ANAHEIM, Calif. — Here, look at this, Marty St. Louis said.
With that, the Lightning left wing, at his locker after Tuesday's practice, pulled off the legging on his left leg to reveal a shin pad with a clean, 1-inch vertical crack. "Dustin Byfuglien," St. Louis said, referring to the Thrashers defenseman whose shot bruised St. Louis through his pad in the season's first game.
It is damage St. Louis gladly accepts. In fact, he called it "pretty cool."
"You want to win games, you have to pay the price," he said. "Sometimes, it's blocking shots."
Tampa Bay (7-2-1), which entered today leading the Eastern Conference, has done plenty of that. Entering Tuesday, it was tied for fifth in the league with an average 15.2 blocks per game. In its past two games, it had 39 blocks combined. But perhaps more revealing is that no Lightning player is in the top 20 in the league in total blocks or average.
"It's not just one or two guys," defenseman Brett Clark said. "It's a full team effort. Everyone has bought in, and everybody is paying the price."
What does it take to block shots? First, consider the strength of today's players. Add lightweight graphite sticks that make 100-mph slap shots common, and it's no wonder Tampa Bay coach Guy Boucher, only half joking, said of getting in front of a puck, "You've got to be nuts."
On the other hand, assistant coach Dan Lacroix said, "It's a courageous play anyone can do."
"Just get in the way," St. Louis said.
More specifically, Lacroix said, "Take time and space away. Even good players don't like to make plays under pressure. They're going to hit shin guards (with shots) if you're closer to them than if you're farther away."
But Clark, with a team-best 22 blocks and who in 2008-09 was second in the league with an Avalanche-record 238, said, "It's all timing."
"It's being in the right place at the right time," he said. "You have to get in the shot lanes, see where the guy's stick and puck is. Players are so good now at making that one step around you, you have to be able to read what the other guy is thinking."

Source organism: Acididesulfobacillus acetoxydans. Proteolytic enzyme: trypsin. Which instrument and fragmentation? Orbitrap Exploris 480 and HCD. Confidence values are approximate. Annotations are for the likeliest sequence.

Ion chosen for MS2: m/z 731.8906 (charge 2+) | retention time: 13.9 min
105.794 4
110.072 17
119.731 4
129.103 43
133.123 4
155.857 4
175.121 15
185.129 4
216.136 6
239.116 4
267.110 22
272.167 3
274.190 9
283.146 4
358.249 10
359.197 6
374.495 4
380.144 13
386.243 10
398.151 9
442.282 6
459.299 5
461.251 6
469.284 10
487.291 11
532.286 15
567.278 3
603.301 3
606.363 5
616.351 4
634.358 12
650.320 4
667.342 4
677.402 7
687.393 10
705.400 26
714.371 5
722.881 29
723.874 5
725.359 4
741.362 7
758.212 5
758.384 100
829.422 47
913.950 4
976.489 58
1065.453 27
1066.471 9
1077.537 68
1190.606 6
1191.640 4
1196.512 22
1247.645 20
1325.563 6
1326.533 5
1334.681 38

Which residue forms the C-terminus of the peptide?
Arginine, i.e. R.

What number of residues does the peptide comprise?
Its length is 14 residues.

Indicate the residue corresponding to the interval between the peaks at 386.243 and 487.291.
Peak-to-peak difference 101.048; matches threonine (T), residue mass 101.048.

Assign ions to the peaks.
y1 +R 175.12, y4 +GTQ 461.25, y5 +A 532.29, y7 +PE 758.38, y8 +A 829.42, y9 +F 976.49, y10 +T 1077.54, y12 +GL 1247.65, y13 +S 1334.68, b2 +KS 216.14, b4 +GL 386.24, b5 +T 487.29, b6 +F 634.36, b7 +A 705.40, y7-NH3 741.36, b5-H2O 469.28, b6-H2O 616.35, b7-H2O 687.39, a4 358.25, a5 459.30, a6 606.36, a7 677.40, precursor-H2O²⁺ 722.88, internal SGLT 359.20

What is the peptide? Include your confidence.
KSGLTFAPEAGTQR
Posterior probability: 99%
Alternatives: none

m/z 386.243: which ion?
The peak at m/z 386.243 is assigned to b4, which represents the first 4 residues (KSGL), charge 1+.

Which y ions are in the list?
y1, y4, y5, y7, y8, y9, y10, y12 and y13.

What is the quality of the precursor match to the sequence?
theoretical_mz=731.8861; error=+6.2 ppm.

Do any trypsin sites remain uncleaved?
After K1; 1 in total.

And be willing to tolerate pain.
"Oh, yeah, it's going to hurt," Clark said.
Ask defenseman Victor Hedman, who during Saturday's 3-0 victory over the Coyotes had a precautionary X-ray on his left foot after being hit by a shot. "You need a strong mentality," said Hedman, who will play tonight against the Ducks at the Honda Center. "If you're scared of blocking shots, you're not going to help anyone. It's going to hurt. That's hockey."
Blocking shots cuts down on scoring chances and puts deflected pucks in places easier for the defense to clear. Goaltender Dan Ellis said it also cuts down on his wear and tear.
"That's a few less times we have to go up and down and move side to side," he said.
St. Louis, whose 16 blocks are tied for second on the team with defenseman Randy Jones, said blocks also are contagious: "When you see guys giving up their bodies for the betterment of the team, it definitely motivates you to get out there and do the same."
Despite the potential damage to equipment or self.
"There's a price for everything," St. Louis said. "Are you willing to pay it?"
STAMKOS HONORED: Center Steven Stamkos was named the NHL's October player of the month with a league-best 19 points on nine goals, including two winners, and 10 assists in 10 games. Stamkos is the fourth Tampa Bay player to be player of the month. The others: Vinny Lecavalier in March and November 2007, St. Louis in January and February 2004, and goalie Nikolai Khabibulin in March and October 2003.